April 22 is Earth Day. Photo by Grace Hensley.
ALLIE MCKIBBEN | STAFF REPORTER | firstname.lastname@example.org
Earth Day, held on April 22, is a national holiday that honors the achievements of the environmental movement. It also raises awareness of the need to protect the Earth’s natural resources for future generations. This celebration doubles as a stern reminder, however, that humankind has had a substantial negative impact on the environment.
The UN Climate Report released earlier this year said that it is only a matter of years before the “climate time-bomb” detonates with “irreversible consequences.”
Multiple factors play into Earth’s pollution; deforestation, corporate greed and overfishing are just some unsustainable practices plaguing the planet. However, arguably the most damaging act polluting the environment is the mass burning of fossil fuels that people have relied on for centuries. Coal, oil and natural gas are the toxic backbones to most industries across the world and the United States, making it hard for humankind to transition to greener options.
Despite this grim outlook, there is hope of transitioning to more sustainable alternatives. Renewable energy — such as solar- and wind-powered devices — has started to replace fossil fuels and is becoming more popular and more feasible for nations to implement. Just last year, the United States had more than 40% of its electricity come from renewable resources. Furthermore, national policies have been enacted to prevent overfishing and pollution as well as to place about 12% of the country under wildlife preservation.
As for Butler’s community, students and staff alike are working towards making campus more ecologically sound for future Bulldogs. Hannah Howard, a sophomore environmental studies major and the Butler University EcoReps education chair, said that the power of change starts with the self.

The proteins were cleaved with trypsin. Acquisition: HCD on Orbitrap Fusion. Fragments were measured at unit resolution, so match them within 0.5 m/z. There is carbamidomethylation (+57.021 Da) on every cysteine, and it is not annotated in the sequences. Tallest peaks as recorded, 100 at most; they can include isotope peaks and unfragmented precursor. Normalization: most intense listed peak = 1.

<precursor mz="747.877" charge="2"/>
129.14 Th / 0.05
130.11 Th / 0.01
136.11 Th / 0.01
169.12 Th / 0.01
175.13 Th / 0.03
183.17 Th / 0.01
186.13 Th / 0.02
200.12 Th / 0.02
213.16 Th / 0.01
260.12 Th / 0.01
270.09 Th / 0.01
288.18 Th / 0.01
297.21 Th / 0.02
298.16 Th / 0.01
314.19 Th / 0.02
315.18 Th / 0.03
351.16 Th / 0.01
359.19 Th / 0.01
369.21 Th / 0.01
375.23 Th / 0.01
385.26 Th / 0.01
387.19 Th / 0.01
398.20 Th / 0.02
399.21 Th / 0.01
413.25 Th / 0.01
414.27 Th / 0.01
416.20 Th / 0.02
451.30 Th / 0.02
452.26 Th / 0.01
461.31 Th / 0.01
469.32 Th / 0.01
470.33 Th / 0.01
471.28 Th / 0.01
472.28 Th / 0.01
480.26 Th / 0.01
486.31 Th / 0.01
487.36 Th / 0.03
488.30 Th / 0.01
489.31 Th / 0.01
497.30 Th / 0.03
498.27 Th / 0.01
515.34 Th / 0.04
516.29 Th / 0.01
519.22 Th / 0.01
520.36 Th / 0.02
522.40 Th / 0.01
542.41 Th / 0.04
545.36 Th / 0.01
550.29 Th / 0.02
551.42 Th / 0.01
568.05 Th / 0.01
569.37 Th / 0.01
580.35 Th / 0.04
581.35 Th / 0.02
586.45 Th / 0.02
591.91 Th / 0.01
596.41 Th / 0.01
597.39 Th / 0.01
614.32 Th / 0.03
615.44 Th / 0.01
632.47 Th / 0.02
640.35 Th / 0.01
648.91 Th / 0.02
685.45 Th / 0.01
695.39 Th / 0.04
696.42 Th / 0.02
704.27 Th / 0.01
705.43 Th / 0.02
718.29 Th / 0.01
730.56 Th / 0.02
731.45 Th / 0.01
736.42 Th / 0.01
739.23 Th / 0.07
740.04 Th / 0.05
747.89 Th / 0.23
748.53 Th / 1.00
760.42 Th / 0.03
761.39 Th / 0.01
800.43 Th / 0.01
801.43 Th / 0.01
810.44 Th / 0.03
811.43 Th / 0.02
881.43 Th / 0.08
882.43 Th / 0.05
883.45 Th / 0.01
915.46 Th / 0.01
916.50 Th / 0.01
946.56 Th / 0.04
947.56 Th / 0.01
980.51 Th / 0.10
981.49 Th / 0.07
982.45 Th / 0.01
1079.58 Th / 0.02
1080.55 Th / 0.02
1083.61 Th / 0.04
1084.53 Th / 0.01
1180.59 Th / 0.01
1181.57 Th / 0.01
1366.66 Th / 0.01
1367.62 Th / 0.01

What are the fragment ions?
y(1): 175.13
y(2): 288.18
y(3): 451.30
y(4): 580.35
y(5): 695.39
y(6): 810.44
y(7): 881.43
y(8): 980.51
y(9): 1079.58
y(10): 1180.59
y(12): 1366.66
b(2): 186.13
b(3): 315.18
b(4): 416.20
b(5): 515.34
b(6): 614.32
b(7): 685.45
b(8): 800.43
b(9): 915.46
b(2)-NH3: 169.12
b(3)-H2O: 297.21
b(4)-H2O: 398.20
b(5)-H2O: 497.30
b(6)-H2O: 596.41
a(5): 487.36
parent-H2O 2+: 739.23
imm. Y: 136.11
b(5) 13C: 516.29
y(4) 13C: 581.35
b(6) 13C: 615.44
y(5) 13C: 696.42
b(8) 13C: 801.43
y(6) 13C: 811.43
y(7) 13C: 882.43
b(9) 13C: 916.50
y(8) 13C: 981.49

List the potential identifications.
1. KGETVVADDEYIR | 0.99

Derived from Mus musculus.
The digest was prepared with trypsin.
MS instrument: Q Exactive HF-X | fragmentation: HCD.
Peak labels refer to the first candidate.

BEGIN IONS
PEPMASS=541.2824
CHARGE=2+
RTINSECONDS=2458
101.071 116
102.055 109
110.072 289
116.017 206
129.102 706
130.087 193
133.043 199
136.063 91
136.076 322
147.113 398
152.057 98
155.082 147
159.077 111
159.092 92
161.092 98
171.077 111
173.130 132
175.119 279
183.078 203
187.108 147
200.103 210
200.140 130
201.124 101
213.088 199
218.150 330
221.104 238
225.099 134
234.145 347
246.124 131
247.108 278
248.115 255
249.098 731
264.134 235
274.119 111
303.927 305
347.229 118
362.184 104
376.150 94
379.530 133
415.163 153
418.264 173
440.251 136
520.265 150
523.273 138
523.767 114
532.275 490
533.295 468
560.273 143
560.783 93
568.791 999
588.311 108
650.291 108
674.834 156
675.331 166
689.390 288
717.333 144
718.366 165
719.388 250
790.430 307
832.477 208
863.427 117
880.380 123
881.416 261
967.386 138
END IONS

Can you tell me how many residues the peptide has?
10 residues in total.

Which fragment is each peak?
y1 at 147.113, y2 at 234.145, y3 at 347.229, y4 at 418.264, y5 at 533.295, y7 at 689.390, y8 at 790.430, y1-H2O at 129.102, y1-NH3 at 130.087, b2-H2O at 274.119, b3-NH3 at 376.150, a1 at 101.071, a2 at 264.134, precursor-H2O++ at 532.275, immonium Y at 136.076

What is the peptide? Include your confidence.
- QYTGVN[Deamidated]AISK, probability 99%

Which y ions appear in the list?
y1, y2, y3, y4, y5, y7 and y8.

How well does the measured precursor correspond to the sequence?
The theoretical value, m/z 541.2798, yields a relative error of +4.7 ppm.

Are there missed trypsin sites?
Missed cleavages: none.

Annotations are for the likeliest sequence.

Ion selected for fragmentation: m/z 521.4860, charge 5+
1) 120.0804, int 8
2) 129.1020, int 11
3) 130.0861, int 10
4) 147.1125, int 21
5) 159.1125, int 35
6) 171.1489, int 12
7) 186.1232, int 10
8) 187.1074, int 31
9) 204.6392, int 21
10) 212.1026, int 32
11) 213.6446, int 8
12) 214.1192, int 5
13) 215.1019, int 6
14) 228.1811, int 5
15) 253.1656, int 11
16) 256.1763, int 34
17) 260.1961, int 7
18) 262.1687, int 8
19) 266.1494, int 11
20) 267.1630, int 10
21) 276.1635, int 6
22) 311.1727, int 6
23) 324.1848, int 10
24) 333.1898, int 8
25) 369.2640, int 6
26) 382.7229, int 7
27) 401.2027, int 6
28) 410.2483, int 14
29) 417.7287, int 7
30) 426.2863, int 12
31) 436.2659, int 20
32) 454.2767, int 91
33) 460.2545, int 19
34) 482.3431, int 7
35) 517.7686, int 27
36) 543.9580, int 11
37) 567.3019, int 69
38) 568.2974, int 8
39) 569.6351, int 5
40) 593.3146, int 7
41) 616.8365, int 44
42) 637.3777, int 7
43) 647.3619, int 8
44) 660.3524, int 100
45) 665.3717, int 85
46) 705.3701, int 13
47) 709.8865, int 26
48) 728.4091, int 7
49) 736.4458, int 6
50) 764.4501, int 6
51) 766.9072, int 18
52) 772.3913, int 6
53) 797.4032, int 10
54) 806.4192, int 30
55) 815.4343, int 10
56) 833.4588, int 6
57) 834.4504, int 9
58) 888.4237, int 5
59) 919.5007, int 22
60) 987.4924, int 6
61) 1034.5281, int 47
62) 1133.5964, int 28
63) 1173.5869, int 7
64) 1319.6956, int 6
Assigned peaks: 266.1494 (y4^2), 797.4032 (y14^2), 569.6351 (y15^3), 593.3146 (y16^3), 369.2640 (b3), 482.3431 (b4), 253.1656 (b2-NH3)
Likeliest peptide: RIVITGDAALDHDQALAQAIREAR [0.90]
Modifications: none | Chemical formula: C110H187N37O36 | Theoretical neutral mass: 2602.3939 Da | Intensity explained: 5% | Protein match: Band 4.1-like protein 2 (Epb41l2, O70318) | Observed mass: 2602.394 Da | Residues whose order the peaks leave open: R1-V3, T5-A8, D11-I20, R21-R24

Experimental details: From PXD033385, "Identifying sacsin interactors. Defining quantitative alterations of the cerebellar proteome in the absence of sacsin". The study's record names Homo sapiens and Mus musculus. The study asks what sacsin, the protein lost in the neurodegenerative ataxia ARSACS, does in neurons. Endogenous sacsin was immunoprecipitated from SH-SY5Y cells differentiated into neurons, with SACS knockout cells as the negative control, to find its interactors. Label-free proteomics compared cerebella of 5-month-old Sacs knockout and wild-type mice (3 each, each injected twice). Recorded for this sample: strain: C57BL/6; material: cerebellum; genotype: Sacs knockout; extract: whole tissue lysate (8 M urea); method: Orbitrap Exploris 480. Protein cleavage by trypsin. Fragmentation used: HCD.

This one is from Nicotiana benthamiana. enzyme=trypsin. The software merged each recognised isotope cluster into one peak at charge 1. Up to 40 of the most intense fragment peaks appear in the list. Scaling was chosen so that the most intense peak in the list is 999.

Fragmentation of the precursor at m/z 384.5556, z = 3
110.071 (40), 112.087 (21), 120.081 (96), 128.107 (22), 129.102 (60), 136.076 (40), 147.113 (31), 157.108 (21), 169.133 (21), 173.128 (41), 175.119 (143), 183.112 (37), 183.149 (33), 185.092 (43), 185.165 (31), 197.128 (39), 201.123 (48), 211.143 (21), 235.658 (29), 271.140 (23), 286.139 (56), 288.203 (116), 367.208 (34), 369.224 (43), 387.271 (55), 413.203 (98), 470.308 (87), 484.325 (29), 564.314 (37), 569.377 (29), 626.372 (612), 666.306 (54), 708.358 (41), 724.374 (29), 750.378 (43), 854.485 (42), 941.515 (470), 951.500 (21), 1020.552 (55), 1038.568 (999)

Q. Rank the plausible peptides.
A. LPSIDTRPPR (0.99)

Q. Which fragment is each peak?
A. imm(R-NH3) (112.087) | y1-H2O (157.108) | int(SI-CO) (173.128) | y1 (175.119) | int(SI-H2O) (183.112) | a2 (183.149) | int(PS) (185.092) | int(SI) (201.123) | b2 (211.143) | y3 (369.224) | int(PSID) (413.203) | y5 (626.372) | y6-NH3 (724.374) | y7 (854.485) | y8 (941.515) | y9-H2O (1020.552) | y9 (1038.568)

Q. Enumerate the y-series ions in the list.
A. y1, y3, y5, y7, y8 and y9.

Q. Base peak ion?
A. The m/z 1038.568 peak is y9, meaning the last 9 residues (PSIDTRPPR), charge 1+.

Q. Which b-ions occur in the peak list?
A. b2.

“With sustainability, I always think that you’ve got to start with your own life,” Howard said. “Then you’ve got to start in your own community and branch out from there.”
Howard, like many of her EcoRep peers, has a strong affinity for ecological preservation and pushing for sustainable change on Butler’s campus. She took her love for Earth to a new level when she introduced the plarn project to EcoReps. Plarn, which is yarn made from strips of plastic, is a way to repurpose grocery bags. The plastic strips are woven together to make sleeping mats, which Lillie Michael, a junior secondary education major and president of EcoReps, said will be donated to homeless shelters next year.
To date, the club has collected well over 1,000 plastic bags this year through word of mouth, Instagram fliers and Starbucks tabling. The members used 600 bags on the first mat with the second one near completion.
The club will plarn in public on Earth Day in their gazebo takeover from 12 to 3 p.m. In addition, members will be selling sustainable stickers, recycling fliers and conducting an ongoing poll on whether Butler students are vegetarian, vegan or pescatarian.